Our “beloved” media mavens and politicians have raised “Cherry Picking” to a certifiable art form.
Before I go any further let’s look at the first definition of “Cherry Picking” that pops up when googling the term.
“Cherry picking, suppressing evidence, or the fallacy of incomplete evidence is the act of pointing to individual cases or data that seem to confirm a particular position, while ignoring a significant portion of related cases or data that may contradict that position.”
Countless generations before us have been treated to artful omissions and crafty statements by our so called public servants and a readily complicit press. However, the mendacity and accompanying self-righteousness have reached never before experienced superlatives in the year 2017.
All spheres of the political realm are affected. Absolutely nothing remains sacred.
DACA, the Deferred Action for Childhood Arrivals policy imposed on the nation via executive order by Barack Obama in 2012, represents the paradigm of political and media “Cherry Picking.”
Can we spot exemplary students, even valedictorians on any scholastic level amongst the DACA crowd? Of course! Indeed, some are honorably serving in our armed forces, while quite a few are gainfully employed. The problem arises when we look at the numbers.
I just took a gander at the latest post by John Hawkins, which beautifully outlines and explains the gamut of problems with DACA and the “Dreamers.” His article in the link that follows is a bona fide “Cherry” and refrains from “Cherry Picking,” but instead spells out the cold hard truth of the matter.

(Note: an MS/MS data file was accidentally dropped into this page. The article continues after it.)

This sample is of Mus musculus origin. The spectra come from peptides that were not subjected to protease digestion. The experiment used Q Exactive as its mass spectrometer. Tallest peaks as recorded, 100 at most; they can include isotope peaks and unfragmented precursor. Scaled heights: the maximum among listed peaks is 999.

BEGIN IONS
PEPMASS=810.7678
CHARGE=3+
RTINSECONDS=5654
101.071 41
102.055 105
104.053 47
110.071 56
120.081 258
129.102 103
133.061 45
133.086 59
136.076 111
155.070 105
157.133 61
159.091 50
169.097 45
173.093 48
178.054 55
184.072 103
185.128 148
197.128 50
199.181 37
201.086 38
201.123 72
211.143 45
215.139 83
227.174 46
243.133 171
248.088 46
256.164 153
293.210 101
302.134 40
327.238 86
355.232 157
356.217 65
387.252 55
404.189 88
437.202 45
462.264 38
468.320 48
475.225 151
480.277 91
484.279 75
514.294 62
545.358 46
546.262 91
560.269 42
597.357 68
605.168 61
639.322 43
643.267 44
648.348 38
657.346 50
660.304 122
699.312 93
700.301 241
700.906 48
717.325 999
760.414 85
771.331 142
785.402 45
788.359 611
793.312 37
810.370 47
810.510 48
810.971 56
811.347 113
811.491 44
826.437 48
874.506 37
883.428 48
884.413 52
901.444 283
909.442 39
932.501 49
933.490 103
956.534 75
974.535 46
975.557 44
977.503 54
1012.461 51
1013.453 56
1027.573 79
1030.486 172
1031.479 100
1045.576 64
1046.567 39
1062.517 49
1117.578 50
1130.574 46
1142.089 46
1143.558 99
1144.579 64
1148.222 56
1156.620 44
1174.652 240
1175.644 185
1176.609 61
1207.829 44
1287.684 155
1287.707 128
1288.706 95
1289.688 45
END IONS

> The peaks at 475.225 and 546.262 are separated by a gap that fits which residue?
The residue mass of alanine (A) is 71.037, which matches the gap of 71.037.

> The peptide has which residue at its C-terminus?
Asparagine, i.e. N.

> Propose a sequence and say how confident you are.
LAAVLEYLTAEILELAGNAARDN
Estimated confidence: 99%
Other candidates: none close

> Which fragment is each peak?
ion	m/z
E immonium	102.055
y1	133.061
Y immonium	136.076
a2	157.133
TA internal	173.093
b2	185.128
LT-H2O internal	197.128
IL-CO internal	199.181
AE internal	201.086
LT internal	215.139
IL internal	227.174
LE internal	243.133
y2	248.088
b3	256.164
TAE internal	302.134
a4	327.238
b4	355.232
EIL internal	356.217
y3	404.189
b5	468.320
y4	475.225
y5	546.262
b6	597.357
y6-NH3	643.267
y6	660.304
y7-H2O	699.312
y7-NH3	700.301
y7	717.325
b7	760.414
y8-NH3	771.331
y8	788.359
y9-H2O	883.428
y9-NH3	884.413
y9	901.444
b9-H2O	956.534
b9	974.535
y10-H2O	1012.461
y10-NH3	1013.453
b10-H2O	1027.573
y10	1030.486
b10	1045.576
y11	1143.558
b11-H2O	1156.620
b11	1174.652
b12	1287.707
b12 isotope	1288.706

In Europe, particularly Western Europeans have fallen victim to equally concocted stories by their elected officials and the perpetually salivating newshounds with respect to the refugees and immigrants now in their midst. When the influx of foreigners was at its peak in 2014 and 2015, the Germans were told that large swaths of the Syrians and Iraqis were well educated and would represent a boon for the economy.
Well, a comparative study of Syrian 7th and 8th graders (the ones who actually attended school in their native country) placed them on the academic level of the average third grade German student. A poll by the Institute for Economic Studies in Munich a year ago showed that only 7 percent of all German firms had hired a refugee in the last 24 months. A grand total of 54 refugees had managed to find employment with the country’s biggest 30 companies according to the Frankfurter Allgemeine Newspaper, with 50 of them working for the Deutsche Post (German Post Office).
If you’d like to dig deeper, be my guest. The “Cherry Picking” continues on either side of the Atlantic.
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